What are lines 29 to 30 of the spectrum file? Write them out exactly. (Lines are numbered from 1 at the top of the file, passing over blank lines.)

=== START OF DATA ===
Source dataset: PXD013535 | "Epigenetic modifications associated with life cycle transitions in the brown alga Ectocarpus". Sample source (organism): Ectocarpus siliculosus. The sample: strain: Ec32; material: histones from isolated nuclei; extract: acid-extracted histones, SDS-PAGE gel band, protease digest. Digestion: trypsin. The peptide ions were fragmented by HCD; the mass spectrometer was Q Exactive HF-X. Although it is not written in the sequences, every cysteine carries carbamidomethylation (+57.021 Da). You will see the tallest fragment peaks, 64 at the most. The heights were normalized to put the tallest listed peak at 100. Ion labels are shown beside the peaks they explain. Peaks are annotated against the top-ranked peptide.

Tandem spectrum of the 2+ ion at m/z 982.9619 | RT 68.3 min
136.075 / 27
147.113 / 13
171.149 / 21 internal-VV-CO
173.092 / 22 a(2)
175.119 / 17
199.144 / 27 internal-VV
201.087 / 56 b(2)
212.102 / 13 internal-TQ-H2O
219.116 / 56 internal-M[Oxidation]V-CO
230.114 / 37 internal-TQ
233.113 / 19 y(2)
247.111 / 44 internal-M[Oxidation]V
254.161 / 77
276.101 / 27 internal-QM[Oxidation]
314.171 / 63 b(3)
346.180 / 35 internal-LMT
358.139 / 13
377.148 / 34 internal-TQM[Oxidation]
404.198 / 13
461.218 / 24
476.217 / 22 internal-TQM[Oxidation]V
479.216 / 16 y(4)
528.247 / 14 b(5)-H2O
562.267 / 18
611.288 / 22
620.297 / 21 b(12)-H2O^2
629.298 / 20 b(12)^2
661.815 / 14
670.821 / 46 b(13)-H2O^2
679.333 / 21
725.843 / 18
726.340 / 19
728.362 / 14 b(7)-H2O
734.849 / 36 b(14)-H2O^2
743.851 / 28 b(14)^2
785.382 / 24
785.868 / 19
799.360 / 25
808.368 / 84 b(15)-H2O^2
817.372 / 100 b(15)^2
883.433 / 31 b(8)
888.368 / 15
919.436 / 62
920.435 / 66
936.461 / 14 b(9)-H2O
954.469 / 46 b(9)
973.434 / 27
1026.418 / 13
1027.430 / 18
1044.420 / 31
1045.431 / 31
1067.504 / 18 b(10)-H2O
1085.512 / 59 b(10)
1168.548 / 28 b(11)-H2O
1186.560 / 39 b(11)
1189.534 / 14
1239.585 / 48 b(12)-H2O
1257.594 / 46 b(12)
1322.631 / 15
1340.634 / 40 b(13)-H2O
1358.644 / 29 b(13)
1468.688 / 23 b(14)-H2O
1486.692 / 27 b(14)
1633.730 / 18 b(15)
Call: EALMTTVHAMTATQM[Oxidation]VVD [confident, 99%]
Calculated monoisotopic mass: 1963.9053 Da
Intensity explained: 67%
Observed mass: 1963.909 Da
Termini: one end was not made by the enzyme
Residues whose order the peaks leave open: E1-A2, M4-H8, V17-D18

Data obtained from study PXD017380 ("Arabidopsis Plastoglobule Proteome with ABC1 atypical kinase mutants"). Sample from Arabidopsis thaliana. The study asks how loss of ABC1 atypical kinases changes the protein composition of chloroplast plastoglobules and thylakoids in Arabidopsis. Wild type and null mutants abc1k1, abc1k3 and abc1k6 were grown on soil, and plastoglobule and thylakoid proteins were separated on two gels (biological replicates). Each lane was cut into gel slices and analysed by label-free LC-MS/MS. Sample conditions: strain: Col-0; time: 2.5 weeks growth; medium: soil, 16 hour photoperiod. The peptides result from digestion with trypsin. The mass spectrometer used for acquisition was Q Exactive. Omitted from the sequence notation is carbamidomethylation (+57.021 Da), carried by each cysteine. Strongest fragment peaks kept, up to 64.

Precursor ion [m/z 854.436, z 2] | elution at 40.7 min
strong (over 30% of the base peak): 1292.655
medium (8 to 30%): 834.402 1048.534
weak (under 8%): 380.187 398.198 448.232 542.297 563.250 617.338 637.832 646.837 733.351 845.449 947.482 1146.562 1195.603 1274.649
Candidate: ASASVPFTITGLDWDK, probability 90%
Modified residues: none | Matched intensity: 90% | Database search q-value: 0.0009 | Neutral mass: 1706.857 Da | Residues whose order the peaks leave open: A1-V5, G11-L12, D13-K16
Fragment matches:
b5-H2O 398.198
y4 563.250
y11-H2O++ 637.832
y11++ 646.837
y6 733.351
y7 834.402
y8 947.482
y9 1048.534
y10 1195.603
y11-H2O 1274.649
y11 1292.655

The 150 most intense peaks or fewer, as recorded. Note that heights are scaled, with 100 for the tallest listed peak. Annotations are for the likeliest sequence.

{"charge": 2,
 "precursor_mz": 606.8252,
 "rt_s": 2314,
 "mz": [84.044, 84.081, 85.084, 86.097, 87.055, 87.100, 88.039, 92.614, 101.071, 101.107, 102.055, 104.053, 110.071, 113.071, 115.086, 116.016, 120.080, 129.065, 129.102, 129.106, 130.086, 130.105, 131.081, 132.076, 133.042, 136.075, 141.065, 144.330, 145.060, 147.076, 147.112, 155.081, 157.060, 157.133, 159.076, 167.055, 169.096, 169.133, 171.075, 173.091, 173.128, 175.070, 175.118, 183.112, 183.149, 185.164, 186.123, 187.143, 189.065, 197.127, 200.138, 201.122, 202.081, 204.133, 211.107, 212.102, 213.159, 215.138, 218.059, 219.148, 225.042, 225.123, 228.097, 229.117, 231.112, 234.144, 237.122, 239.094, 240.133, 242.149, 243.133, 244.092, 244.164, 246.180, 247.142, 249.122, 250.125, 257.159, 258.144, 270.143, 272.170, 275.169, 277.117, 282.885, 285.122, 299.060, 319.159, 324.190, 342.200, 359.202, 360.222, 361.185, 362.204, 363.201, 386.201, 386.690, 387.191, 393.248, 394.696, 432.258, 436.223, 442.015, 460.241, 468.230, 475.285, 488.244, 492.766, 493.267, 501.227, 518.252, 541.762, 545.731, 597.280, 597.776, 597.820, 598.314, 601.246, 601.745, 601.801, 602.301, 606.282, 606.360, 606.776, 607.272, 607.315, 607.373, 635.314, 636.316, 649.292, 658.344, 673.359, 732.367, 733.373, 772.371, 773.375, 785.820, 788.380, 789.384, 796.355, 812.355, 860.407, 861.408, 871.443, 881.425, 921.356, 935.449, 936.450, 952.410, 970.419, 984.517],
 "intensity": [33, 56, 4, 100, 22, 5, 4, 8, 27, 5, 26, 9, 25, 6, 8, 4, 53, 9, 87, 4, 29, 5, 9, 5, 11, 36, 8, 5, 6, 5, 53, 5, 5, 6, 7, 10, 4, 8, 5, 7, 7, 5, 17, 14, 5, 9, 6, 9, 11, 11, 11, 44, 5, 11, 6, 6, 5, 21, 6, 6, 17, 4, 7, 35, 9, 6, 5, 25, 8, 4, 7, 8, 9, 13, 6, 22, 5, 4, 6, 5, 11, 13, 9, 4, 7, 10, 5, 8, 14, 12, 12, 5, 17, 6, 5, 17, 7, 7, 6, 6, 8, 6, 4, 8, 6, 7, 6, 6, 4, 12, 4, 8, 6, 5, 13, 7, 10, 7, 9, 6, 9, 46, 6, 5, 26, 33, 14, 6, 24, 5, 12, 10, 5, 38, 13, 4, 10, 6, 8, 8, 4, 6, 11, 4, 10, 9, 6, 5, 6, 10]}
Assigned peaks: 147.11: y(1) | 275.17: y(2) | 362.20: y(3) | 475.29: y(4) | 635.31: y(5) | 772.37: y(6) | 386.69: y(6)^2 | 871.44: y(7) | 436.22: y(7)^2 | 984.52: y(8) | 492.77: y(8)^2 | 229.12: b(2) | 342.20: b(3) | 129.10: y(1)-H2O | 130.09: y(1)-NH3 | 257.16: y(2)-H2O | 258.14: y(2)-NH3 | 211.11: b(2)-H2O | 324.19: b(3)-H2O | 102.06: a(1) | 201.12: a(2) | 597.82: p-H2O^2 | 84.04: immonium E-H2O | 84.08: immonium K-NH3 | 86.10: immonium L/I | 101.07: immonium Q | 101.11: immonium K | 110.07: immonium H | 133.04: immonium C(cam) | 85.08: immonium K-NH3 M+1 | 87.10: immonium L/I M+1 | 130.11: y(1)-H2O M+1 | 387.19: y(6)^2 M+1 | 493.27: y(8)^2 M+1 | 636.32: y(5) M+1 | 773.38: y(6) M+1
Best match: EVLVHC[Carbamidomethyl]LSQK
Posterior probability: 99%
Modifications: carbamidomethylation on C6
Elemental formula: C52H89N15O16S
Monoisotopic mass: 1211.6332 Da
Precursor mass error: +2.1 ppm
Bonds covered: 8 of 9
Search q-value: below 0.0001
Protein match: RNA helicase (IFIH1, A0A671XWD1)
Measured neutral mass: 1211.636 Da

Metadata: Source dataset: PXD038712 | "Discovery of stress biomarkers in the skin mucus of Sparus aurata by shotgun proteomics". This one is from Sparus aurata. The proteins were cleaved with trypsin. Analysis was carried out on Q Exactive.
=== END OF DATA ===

629.298 / 20 b(12)^2
661.815 / 14